Wednesday, May 19, 2010

On and off again

My blogging dependability goes up and down like a roller coaster when that little something I like to call “Life” (with a big L) gets out of hand. It doesn’t necessarily have to do with how busy I am – I managed to keep a regular routine in October last year, for instance, even though I was up and down and all about trying to make the most out of my last month living in the US. The last few weeks I have not acted very busy, and yet it felt as though my stress levels were at an all time high. I felt busy. I should have been busy. But in reality, I only was mentally busy.

Friday was the day I should have celebrated that two years of hard work on my thesis was over. Instead, I was celebrating that most of my friends were done with their hard work. Don’t get me wrong, I was very happy for them. But there is a special kind of bitterness reserved for occasions when you should have been happy for yourself and only get to be happy for others. I managed to keep a brave face for most of the celebration, and rationally I am perfectly capable of admitting that postponing my thesis is not a defeat but a wise decision seeing as this way I’ll be able to actually write one… However, I can assure you that most of the drinks I had on Friday were not celebratory ones, but drinks intended to drown sorrows (which they quite efficiently did, even if I have always been told that sorrows can swim).

That was Friday. Then came Saturday, when I had a few friends over, again largely to celebrate them finishing their theses (while mine has been largely dormant for a while. I think my blogging dependability is similar in essence to my thesis writing dependability. Life gets in the way, somehow). However bitter I might have been deep down inside, though, I had a good time on both Friday and Saturday. Great friends and great wine saw to that. On Sunday, however, I paid the cost for having drowned sorrows two days in a row, and the only thing I could muster the energy to do was bake a cake. Why, you say? Well, surely, you didn’t think we were done celebrating just yet?

On Monday it wasn’t university related, though. May 17th is Norway’s Constitutional Day, which we famously celebrate more thoroughly than most nations. There are national costumes (the bunad), children’s parades, flags, marching bands, hotdogs, ice cream, singing, games, alcohol, cakes (aha!), and general festiveness involved. Most shops, any public offices, hing - even private offices, banks and museums and whatnot – they’re all closed. Everyone has the day off, everyone dresses up, everyone participates in the celebrations. Oslo, a remotely populated city in international terms, suddenly becomes Bombay or Tokyo. There are people everywhere. I spent close to 20 minutes crossing the street, and 20 more trying to locate some friends I was meeting in a space no bigger than 100x50 meters. So it’s crowded.

I had a great time, as I always do on May 17th. It did nothing to help me get my mind back into the right frame for blogging and/or writing my thesis, though. And the fact that my laptop has been showing signs of early dementia did not help.

I’ve gone through (more than) my share of laptops the past few years. Yes, I use my laptops all the time. No, I don’t think that should be a reason for them breaking down all the time. My first one, Laptop the First, was brand new when I moved to Oslo six years ago. It stood with me through thick and thin, it travelled continents and it fought on my side when I battled term papers during my first years at the university. However, three years old it decided that enough was enough. It very nearly died several times, and when I took it to get it repaired, there was nothing they could do. They informed me that it would slowly be reduced until one day it would be entirely dead.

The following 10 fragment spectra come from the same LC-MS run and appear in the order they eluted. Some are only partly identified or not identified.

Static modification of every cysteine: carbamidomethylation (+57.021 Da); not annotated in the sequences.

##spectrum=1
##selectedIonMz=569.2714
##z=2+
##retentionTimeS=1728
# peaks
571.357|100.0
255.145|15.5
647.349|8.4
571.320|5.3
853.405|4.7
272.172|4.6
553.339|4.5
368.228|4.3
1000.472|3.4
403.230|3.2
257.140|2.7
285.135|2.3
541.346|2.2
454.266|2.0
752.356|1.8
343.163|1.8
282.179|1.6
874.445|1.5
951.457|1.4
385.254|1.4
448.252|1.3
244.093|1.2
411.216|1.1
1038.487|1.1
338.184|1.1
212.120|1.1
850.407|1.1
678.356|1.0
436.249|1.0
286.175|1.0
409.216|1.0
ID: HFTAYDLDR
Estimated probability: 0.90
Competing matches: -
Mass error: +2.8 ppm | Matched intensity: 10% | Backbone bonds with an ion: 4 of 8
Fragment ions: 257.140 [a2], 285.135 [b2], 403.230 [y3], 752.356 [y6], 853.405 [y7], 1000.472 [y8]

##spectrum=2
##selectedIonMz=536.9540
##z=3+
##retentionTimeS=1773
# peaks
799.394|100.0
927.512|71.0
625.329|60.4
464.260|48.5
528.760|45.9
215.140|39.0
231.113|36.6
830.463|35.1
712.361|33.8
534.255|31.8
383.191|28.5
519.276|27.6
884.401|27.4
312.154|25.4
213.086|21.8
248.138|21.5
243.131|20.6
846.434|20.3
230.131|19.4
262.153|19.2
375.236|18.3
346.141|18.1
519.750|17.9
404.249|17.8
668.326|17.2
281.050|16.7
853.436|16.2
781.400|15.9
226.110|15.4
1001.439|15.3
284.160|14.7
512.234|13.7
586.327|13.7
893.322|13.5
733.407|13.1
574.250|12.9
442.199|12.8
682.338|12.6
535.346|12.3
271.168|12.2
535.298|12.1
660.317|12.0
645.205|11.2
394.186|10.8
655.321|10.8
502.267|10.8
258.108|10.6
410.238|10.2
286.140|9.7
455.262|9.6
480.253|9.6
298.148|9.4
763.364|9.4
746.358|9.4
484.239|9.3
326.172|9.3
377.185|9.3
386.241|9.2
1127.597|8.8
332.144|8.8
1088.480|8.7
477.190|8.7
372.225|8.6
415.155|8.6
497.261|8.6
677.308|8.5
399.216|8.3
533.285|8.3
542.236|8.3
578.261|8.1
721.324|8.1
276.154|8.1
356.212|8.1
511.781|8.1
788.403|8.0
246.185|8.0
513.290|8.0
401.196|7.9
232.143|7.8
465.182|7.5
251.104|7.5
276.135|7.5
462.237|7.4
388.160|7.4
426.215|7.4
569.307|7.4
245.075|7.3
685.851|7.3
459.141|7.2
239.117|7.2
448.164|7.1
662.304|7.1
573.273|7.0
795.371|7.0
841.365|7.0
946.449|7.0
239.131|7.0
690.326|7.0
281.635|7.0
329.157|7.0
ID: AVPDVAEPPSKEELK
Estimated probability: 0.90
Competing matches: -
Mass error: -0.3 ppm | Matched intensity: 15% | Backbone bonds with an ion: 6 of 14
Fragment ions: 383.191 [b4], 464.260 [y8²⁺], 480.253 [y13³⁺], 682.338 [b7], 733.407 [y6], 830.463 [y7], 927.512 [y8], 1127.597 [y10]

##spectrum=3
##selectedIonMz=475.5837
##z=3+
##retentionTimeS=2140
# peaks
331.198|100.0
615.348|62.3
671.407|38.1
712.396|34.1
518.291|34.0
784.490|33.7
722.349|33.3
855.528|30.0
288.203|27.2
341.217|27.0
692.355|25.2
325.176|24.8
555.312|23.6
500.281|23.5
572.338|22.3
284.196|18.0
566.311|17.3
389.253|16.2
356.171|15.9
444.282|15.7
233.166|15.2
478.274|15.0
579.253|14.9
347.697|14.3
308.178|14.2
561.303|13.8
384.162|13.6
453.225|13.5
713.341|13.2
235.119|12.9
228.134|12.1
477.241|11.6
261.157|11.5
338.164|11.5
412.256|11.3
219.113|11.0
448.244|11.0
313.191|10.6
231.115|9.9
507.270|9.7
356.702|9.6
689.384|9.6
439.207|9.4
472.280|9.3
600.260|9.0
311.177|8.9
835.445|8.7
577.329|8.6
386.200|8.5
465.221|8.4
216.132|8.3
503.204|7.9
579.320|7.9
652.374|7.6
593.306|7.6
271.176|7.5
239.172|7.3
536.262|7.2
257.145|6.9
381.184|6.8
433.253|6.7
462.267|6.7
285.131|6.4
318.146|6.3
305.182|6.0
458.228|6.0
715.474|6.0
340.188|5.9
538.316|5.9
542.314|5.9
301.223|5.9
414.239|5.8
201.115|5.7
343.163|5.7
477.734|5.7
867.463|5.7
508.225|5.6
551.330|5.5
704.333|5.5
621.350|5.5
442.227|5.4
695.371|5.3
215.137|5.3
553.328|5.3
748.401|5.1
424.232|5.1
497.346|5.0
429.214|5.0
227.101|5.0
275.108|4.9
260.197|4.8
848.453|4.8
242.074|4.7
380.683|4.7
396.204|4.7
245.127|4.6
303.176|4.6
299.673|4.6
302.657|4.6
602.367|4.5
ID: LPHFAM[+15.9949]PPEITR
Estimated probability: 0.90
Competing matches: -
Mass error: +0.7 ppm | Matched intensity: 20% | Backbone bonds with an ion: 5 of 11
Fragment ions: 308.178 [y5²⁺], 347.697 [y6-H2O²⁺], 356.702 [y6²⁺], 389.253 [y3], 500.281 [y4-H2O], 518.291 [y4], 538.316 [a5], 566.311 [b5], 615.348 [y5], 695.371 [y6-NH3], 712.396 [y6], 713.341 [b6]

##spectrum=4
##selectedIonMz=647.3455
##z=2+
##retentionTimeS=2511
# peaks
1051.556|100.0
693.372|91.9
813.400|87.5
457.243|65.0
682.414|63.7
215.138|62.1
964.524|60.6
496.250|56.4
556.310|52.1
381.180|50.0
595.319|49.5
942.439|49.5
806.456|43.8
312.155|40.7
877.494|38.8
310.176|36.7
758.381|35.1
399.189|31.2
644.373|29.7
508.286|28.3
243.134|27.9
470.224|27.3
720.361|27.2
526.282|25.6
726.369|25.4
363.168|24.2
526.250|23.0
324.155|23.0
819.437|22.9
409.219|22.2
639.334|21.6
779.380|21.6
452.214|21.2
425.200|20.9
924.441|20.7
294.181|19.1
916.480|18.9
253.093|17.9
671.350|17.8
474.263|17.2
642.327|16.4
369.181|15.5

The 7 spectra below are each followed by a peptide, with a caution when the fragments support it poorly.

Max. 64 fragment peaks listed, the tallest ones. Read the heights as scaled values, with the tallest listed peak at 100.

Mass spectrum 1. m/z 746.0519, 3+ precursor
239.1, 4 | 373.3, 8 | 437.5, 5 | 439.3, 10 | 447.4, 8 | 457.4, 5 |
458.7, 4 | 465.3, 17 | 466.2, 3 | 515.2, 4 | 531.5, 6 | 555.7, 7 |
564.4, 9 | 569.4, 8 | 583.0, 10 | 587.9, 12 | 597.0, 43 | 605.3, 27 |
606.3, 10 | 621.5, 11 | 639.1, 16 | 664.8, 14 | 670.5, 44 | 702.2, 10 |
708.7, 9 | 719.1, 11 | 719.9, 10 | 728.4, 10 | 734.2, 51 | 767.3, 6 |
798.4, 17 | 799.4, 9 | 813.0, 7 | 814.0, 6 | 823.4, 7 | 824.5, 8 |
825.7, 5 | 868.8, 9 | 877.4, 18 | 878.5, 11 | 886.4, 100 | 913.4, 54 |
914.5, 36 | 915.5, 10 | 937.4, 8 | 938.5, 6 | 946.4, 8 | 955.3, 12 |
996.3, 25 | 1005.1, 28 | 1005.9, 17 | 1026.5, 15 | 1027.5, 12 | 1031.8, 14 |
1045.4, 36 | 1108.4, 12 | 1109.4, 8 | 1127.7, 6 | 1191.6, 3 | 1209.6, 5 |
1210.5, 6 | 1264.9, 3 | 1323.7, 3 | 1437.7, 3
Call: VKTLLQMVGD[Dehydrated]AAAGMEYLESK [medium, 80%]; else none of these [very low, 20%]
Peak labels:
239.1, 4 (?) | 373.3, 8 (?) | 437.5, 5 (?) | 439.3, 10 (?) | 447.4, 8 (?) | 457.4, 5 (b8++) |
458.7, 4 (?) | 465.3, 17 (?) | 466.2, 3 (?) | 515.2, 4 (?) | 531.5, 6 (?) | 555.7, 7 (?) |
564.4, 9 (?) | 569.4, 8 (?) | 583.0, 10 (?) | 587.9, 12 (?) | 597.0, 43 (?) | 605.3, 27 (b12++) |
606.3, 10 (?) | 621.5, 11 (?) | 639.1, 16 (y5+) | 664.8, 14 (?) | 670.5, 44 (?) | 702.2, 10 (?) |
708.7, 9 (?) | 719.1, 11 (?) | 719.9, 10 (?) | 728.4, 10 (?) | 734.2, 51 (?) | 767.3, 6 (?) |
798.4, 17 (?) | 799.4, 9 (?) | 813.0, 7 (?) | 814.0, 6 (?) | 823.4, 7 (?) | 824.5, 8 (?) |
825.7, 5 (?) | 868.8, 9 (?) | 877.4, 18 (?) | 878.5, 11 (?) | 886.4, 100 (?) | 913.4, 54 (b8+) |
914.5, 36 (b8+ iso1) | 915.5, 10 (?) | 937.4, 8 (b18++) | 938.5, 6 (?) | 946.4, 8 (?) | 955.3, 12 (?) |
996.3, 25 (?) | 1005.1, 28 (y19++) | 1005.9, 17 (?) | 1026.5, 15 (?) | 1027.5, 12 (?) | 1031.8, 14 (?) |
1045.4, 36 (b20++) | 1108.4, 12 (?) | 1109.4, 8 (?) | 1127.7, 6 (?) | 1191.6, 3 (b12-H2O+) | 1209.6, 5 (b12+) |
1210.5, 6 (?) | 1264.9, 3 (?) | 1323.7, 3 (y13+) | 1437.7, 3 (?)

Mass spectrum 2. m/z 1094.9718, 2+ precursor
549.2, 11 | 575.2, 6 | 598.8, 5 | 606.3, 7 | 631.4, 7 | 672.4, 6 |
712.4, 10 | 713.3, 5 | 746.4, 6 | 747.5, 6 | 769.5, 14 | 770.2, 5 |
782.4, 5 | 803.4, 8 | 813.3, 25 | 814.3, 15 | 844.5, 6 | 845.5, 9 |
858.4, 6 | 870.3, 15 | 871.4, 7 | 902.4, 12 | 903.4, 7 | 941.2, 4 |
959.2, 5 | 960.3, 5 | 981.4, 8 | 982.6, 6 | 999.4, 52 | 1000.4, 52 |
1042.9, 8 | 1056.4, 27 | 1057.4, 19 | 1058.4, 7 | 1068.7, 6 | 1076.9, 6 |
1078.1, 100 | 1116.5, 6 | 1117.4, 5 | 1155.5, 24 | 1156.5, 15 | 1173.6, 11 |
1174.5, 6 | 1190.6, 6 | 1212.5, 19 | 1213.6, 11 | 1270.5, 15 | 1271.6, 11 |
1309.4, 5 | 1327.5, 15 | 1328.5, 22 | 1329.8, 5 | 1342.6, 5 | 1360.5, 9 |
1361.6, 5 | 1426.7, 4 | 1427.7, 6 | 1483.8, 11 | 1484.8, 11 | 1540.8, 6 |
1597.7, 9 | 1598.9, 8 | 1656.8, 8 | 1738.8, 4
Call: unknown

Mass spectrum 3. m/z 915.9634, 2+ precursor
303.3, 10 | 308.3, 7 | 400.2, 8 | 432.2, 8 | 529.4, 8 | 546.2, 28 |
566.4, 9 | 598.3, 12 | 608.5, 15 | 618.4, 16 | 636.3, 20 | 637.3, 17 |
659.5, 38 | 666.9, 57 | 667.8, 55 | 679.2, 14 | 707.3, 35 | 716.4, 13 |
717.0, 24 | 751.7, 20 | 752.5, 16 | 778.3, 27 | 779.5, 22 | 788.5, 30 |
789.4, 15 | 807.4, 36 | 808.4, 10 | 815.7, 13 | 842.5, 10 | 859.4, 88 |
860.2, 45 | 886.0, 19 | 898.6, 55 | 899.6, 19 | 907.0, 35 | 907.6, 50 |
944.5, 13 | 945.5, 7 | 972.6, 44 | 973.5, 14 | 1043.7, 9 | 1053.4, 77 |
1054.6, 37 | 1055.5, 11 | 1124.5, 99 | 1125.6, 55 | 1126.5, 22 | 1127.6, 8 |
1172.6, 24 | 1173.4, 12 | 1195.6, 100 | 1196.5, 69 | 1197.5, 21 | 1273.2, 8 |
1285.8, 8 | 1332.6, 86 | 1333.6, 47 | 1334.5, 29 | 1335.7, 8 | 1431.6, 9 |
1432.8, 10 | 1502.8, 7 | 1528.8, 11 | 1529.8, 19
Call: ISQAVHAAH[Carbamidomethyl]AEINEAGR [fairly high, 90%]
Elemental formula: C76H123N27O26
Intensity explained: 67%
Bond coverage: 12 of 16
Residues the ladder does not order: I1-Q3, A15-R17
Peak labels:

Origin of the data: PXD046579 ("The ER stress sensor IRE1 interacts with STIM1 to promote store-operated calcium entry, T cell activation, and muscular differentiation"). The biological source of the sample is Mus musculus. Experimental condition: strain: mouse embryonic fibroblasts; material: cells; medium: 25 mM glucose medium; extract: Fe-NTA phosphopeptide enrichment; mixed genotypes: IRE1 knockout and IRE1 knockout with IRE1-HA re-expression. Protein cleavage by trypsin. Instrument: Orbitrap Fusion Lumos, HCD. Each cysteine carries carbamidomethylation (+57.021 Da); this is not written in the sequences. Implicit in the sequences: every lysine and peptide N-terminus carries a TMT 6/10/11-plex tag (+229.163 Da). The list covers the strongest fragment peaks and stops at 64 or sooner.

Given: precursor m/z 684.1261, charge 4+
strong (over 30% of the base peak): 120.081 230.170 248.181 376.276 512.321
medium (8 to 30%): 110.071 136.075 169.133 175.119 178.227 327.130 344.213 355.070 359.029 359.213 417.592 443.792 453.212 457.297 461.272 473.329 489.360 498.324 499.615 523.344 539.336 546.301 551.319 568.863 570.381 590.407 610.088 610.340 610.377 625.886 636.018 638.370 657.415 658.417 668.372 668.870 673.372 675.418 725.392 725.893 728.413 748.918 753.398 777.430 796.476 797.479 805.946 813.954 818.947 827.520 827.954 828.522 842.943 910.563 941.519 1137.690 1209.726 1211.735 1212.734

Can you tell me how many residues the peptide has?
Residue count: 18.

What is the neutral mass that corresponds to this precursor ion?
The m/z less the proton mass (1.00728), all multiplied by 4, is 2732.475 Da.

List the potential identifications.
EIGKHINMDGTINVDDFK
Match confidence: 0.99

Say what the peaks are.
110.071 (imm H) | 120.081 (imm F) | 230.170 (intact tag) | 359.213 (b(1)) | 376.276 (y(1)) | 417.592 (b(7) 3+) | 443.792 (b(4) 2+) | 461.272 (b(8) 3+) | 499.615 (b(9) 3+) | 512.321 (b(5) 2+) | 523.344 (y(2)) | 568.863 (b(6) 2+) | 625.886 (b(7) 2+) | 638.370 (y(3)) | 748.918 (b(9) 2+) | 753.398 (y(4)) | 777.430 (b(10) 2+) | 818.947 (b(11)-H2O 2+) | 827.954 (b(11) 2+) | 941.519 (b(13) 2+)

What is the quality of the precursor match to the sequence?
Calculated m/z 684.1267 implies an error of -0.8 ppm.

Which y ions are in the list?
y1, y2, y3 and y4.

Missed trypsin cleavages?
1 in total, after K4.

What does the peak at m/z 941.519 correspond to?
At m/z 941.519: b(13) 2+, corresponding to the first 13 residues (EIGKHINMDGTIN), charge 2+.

Sad as that was, I couldn’t go laptopless (a term my friend Tara coined a while ago), now could I? So I invested in a new machine. It was shiny and new and wonderful and – broken. Right from the start. I took it back. They claimed I only needed to reinstall the operative system. I think I did that three times, along with several other attempts to figure out what was the matter with Laptop the Second. After eight months, however, I finally managed to convince the shop to take it back and return my money. Thus, I went looking for Laptop the Third. Laptop the Third and I immediately hit it off. We’ve been together for a year and a half now, and once again I felt that I had found a friend that would support me through thick and thin. Only then it stopped doing that. With a dead battery a laptop is not very reliable, so when I took it back to the shop I knew that I had to be without it for a few weeks at least. Which suited me very badly, seeing is my laptop is my number one working tool and I have a deadline coming up.

The prospect of being laptopless for even a short time (especially right now – had I trusted Laptop the Third to live through the next month without crashing completely I might not have acted rashly) was terrible. I have for some time been ogling those mini laptops that you can practically put in your pocket. Even though Laptop the Third is relatively small, it is still heavy to carry, and having to transport it back and forth to the university all the time is not very good, for me or the laptop. A smaller laptop, though, could easily fit into any bag or backpack, and if I had two I wouldn’t actually have to carry either anywhere at all. I could keep one at home and one at the university.

I probably would have bought the mini laptop at some point anyway, but having to let go of Laptop the Third for a while made me hasten my decision. I can’t really afford it. I don’t strictly need it (I have access to computers at the university, after all). But I really, really wanted it. And granting myself things I want is one of my favourite tactics to ignore sorrows and stress…